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Erislandy Lara and Brian Castaño battle to an agreeable draw

Photo by Stephanie Trapp/SHOWTIME
02
Mar

NEW YORK — The spring in the legs were gone. So was the head movement. So was the feinting and constant swirling that made Erislandy Lara hard to hit.

Maybe it was the 11-month layoff. Maybe it was just the fact that Jarrett Hurd beat the bounce out of his legs, and head, and his defensive swirls.

Whatever it was, Erislandy Lara didn’t look like Erislandy Lara.

And young, vibrant Argentinian Brian Castaño was the benefactor.

Fighting before an announced crowd of 7,329 at Barclays Center on Showtime Championship Boxing Saturday night, Lara and Castano finished in a split-draw, which hardly anyone ringside seemed to have a problem with, after judge Kevin Morgan ruled for Castaño, 115-113, judge John McKaie had it 115-113 for Lara, and judge Julie Lederman had it 114-114.

Naturally, both fighters thought they had won.

“It was a great fight, but I saw myself winning eight rounds tonight,” Lara said. “My punches were much more effective. He did have pressure but I was dominating the pressure. I was definitely expecting that pressure because he waited a long time for this fight.

“Again, I demonstrated I’m not old. I’m still fine-tuned.

“If we have to fight him again, I’ll fight him. Hurd or Castaño. Anybody, I’ll have the rematch with both.”

Said Castaño, “It was a good fight. A clash of styles. I know I won the fight. I feel I was robbed. If he wants the rematch, I’ll give him the rematch.

“He’s an elusive boxer. I knew that, I prepared for that. I think it was a good fight but I won. I know I won. I landed more punches.

“I would give him the rematch if he wants. I can also go ahead and fight any other champion that wants to fight me. I’m ready for whoever they put in front of me. Hurd or anyone else.”

The duo combined to throw 1,688 punches. Castaño did land the greater number of power shots (181-103) and a 7-3-2 lead in the CompuBox round-by-round breakdown of total connects.

Countering that, Lara had greater success landing lefts down the middle (he led 34%-27% in power accuracy).

Lara’s punch stats read: 130/825 total (16%), 27/524 jabs (5%) and 103/301 power shots (34%).

Castaño’s line was: 195/863 total (23%), 14/195 jabs (7%) and 181/668 power shots (27%).

It was the first fight for Lara (25-3-3, 14 knockouts) since his war with Hurd.

Photo / @ShowtimeBoxing

After a slow start, Castaño (15-0-1, 11 KOs) began establishing himself in the third round by crowding Lara. It was probably the first round he won. Castaño landed a solid right with Lara pinned against the ropes. Castaño kept coming forward in the fourth, and an uppercut caught Lara’s attention—again with Lara up against the ropes.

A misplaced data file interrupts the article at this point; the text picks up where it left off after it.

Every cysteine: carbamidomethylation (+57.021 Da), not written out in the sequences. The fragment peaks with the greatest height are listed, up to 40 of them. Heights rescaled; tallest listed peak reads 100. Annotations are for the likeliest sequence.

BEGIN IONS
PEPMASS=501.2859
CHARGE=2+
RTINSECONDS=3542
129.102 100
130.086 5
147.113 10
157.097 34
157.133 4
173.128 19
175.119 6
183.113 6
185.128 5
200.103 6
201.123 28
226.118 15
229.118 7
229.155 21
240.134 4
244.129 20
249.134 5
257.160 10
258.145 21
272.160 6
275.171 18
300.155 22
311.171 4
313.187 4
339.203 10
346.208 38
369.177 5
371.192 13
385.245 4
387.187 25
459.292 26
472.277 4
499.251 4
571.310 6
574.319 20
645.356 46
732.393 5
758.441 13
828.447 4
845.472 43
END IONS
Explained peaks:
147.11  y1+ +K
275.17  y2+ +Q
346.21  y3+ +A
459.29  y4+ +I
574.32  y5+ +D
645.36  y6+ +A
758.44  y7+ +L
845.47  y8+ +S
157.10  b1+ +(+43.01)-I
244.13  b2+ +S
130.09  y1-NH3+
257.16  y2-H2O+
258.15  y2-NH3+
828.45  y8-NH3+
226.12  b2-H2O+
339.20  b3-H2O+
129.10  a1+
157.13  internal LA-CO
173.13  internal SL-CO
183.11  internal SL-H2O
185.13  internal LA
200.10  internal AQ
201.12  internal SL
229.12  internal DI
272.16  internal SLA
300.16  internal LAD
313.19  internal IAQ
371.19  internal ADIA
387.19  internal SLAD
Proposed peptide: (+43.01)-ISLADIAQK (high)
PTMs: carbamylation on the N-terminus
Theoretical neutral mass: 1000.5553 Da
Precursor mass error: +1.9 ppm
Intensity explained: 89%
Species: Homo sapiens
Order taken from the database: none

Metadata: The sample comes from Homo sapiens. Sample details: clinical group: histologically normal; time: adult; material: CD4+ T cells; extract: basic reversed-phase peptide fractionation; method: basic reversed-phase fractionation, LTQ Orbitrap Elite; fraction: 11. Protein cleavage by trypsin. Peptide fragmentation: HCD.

After four, it was easy to see the fight at 2-2.

Swelling was also beginning to build under Lara’s left eye as the fifth began.

Lara’s sharp counter punching began surfacing in the fifth. But in the last 10 seconds of the fifth, Lara was trapped in a corner and absorbed a left hook to the body. Lara may have done enough work to win the fifth.

In the sixth, Lara began using his jab. He kept pushing forward into Lara. During a portion of the round, Lara put his arms out, inviting Castano to punch him.

It didn’t deter Castaño. He burrowed in and chopped Lara to the body, after six, you couldn’t help but feel Castaño’s confidence was growing with each passing round.

Halfway through, it was possible the fight was even.

By the seventh, Lara’s right eye was starting to swell. There seemed to be a greater sense of urgency from Lara in the seventh. But the former junior middleweight titlist could not keep the younger, more vibrant Argentinian off of him.

Castaño went back to the body attack in the eighth, chopping at Lara inside and it may have been what he needed to win the round. After eight, it appeared to be an even fight.

Photo / @ShowtimeBoxing

In the ninth, Lara landed a straight left with just over two minutes left in the round. With 1:40 left in the ninth, Castaño lunged at Lara and landed a left hook to the body. Castano bulled Lara into the ropes and hit a lot of Lara’s arms and shoulders.

But Castaño was also the more active fighter. Lara appeared content on leaning against the ropes and trying to catch everything he could.

For the first time in the fight, it was Lara backing up Castaño. In the last :30 of the round, Castano had closed the distance and the two exchanged in tight quarters. Both fighters landed effective shots—though Lara may have gotten the better of the inside work.

In the 11th, Lara landed the cleaner shots. Another big key was Lara used distance very well. When Castaño neared Lara, Lara made him pay. But in the last minute of the round, Castaño got through Lara’s defense and landed a few uppercuts inside.

Lara started the last round strong. He landed a straight left that cleaved Castano’s high guard. Castano absorbed a few more shots, before retaliating and boring into Lara.

Lara, bracing behind a high guard, took heavy shots against the ropes. It was, however, Lara that closed with a straight left to Castaño’s face as the final bell sounded—punctuated by the overwhelming cheer of the crowd.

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